Humphries, though, wasn't able to carve out more than 20 minutes per game under Brad Stevens. Hence, his raw numbers (8.4 points, 5.9 rebounds) aren't going to blow anyone out of the water.

    But Humphries, 29, is still a big, strong guy who can collect caroms at an above-average rate. That's a valuable skill to bring off the bench, especially at a steep discount from the $12 million he took home this past season.

Ed Davis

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    If there's an early front-runner for MVP of this summer's Anthony Randolph All-Stars (i.e., relatively young players whose latent talents will earn them no worse than fliers from potential suitors), it's Ed Davis.

    The 25-year-old forward/center is still waiting on his opportunity to shine consistently in the NBA. He showed some promise as an athletic presence in the middle for the Toronto Raptors before he was shipped to the Memphis Grizzlies during the 2012-13 season. Since then, he's spent most of his time buried on the bench behind Marc Gasol, Zach Randolph and Kosta Koufos, the last of whom essentially got the nod over Davis to be the third wheel in the Grizzlies frontcourt.

    Ed Davis told me: "I still feel I'm a starter in this league and I'm gong to prove a lot of your colleagues wrong."

    — Ronald Tillery (@CAGrizBeat) June 30, 2014

     

    As a result, he is now an unrestricted free agent whose remaining upside should garner him interest on the open market. According to the Los Angeles Times' Brad Turner, the Los Angeles Clippers could kick the tires on Davis, who has averaged better than a double-double per 36 minutes as a pro. 

    The Clips could use reinforcements for their paper-thin rotation of bigs, and Davis, given his age and physical abilities, might prove a valuable addition in more ways than one.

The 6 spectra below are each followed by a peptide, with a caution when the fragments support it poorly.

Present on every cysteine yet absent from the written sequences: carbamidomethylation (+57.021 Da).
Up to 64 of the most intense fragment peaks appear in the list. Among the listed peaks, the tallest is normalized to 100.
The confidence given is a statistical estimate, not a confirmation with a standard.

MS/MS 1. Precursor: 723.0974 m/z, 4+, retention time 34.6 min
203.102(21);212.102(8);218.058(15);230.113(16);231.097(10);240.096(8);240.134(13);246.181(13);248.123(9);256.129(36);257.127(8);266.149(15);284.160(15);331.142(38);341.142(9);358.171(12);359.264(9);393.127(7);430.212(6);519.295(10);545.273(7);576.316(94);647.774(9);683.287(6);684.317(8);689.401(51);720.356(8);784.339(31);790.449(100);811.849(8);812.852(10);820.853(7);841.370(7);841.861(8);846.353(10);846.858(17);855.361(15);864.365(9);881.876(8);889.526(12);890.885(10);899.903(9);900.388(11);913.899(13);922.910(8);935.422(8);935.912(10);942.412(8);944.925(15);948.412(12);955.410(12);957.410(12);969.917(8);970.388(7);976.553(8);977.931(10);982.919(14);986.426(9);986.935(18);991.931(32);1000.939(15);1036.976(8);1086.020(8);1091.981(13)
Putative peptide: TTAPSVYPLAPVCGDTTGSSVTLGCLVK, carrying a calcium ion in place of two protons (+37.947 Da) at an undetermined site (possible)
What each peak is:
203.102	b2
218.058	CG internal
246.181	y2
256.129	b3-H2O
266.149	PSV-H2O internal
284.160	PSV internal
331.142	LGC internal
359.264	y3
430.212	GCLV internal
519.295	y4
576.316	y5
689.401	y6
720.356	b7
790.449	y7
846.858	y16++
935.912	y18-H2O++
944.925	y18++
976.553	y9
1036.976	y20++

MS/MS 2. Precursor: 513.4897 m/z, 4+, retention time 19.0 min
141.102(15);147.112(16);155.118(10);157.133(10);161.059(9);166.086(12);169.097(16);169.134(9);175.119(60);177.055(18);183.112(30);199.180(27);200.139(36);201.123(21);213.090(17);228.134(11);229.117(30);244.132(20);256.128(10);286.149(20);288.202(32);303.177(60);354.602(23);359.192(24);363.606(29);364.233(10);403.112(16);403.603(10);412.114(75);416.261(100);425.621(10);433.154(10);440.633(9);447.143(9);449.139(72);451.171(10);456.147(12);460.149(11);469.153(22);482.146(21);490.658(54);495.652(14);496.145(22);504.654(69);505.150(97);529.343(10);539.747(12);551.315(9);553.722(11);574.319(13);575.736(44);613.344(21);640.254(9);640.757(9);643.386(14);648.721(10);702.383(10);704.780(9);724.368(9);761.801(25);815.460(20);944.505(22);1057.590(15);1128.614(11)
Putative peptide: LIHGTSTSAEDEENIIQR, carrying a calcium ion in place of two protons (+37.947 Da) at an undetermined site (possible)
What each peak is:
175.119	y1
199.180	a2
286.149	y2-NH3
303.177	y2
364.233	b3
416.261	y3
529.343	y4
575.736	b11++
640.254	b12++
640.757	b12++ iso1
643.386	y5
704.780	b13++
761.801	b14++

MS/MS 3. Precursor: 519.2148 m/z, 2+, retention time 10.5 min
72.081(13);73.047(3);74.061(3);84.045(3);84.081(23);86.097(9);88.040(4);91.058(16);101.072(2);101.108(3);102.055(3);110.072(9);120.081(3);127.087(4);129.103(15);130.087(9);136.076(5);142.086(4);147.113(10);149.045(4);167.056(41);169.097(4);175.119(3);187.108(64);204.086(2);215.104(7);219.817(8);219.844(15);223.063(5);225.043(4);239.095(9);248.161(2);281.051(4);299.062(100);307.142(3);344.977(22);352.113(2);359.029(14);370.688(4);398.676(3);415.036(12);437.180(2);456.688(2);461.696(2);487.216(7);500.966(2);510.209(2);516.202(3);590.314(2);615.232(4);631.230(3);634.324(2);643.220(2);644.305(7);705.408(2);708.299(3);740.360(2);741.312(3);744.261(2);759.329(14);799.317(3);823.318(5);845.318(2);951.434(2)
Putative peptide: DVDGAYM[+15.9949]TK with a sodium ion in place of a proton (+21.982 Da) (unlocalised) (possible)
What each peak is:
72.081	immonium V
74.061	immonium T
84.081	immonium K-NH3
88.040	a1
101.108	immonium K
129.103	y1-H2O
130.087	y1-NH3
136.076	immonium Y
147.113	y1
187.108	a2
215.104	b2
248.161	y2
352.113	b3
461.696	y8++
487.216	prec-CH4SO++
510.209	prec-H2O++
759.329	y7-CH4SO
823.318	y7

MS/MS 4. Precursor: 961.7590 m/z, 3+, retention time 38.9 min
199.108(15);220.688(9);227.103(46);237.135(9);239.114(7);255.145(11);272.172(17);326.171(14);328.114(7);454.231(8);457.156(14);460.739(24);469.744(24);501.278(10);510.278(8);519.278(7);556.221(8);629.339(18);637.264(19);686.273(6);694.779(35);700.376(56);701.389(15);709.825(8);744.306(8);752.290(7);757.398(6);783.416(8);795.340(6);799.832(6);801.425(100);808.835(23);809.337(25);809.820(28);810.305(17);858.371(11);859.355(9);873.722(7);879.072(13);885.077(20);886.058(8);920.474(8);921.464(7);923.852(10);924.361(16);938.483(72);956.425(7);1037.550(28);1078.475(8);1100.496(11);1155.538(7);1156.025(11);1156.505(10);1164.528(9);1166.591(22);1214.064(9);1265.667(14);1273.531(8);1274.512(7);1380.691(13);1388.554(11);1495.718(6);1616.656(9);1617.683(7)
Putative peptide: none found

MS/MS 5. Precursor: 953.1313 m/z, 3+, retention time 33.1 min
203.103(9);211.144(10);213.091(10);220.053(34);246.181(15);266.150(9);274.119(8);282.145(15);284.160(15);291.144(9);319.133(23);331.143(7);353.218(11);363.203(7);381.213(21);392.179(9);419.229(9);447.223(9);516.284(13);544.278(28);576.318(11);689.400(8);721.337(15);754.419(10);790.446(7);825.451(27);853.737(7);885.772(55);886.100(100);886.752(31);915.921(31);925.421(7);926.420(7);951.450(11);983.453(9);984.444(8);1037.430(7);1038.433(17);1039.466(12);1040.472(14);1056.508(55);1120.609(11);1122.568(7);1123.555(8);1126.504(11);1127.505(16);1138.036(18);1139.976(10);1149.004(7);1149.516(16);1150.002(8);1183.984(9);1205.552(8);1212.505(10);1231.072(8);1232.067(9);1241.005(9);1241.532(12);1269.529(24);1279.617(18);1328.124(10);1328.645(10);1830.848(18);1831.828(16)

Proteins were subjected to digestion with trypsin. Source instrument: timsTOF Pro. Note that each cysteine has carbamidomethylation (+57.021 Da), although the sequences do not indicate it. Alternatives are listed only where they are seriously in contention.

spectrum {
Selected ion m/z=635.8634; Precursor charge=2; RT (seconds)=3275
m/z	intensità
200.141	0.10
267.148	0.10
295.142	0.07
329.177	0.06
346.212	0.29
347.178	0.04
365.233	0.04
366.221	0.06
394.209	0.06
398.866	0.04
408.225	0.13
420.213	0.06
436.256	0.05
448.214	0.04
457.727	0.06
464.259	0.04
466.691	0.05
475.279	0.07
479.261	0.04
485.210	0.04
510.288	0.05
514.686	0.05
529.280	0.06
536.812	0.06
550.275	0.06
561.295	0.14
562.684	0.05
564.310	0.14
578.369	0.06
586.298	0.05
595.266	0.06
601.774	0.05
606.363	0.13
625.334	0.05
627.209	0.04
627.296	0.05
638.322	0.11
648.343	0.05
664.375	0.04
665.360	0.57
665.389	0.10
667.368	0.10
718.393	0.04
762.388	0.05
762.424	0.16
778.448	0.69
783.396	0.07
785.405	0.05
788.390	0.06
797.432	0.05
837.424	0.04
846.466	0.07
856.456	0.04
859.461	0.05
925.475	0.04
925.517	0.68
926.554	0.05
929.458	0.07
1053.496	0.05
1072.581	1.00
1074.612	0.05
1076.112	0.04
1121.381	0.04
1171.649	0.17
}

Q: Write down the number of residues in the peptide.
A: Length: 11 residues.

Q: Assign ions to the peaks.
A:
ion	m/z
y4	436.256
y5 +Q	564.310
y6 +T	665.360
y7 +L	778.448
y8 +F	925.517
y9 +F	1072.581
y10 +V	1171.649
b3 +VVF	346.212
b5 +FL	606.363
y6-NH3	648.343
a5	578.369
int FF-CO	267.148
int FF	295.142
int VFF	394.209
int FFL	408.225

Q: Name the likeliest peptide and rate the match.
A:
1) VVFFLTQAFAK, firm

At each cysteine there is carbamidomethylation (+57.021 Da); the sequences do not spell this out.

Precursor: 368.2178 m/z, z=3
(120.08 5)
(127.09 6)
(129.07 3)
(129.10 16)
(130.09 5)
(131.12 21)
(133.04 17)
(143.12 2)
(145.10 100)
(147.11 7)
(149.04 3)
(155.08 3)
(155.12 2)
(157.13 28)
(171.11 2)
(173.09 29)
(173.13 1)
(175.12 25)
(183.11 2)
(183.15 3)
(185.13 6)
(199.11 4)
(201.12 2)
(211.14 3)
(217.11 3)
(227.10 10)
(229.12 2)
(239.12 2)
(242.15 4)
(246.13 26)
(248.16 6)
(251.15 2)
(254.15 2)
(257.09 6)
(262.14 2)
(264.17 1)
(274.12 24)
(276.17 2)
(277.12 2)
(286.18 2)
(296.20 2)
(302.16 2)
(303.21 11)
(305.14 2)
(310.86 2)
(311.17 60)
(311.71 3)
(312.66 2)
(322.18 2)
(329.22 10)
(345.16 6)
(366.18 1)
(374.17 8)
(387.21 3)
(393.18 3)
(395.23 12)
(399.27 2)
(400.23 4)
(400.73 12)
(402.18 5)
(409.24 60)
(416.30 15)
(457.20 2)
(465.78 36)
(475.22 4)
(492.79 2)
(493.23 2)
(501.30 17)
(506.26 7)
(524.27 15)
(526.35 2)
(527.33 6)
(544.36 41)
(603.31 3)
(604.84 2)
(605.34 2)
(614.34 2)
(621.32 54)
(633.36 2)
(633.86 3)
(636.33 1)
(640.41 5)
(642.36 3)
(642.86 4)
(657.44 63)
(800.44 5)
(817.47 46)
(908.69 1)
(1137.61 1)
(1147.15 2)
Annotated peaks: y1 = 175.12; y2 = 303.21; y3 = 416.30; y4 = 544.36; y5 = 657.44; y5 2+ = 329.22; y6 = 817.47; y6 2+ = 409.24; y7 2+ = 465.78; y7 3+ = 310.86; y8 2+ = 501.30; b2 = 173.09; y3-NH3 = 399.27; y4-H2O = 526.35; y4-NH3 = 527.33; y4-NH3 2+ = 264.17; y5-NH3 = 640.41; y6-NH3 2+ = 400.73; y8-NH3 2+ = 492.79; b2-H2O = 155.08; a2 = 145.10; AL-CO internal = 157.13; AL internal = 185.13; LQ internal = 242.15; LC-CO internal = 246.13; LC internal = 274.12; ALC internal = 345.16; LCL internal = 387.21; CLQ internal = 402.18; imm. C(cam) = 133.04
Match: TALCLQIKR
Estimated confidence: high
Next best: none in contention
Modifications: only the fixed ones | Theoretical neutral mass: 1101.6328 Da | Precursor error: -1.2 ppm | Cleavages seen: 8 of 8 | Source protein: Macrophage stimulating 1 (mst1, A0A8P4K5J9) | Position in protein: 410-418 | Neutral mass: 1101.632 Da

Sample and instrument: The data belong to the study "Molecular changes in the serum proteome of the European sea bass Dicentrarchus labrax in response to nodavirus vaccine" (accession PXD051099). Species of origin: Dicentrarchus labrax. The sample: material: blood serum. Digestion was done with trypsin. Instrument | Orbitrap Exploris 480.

Jordan Hill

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    Those teams that want Ed Davis' skills and productivity without the mystery of whether he'll actually pan out would do well to consider Jordan Hill.

    The funny-haired forward found his pro niche during his two-and-a-half seasons with the Los Angeles Lakers, even while getting yanked into and out of the rotation by Mike Brown and D'Antoni. Hill averaged an intriguing 9.7 points and 7.4 rebounds in just less than 21 minutes per game last season, including 13 points (on 55.2 percent shooting) and 8.9 boards in 32 starts.

    To be sure, he is probably better off on the bench. His infectious energy and furious hustle play more naturally as a reserve—a role that allows him to serve as a shot in the arm for his squad without getting worn down too quickly.

    Those attributes should ensure that he lands somewhere comfortably this month. According to the Sporting News' Sean Deveney, the Lakers, Boston Celtics, Houston Rockets and Dallas Mavericks all have eyes for the former Arizona Wildcat.

Jameer Nelson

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    Reinhold Matay/Associated Press

    You might be asking by now, "What about the point guards?"

    What about 'em? Oh, right. There are some pretty good ones who can be had as backups at reasonable rates this summer.

    Jameer Nelson sits toward the top of that particular heap. The Orlando Magic waived the St. Joe's product—coming at a cost of $2 million, instead of the $8 million he was owed—thereby cutting ties with a guy who had spent 10 years in the Magic Kingdom.

    (Kudos to the Magic for sending him off as well as they did, by the way.)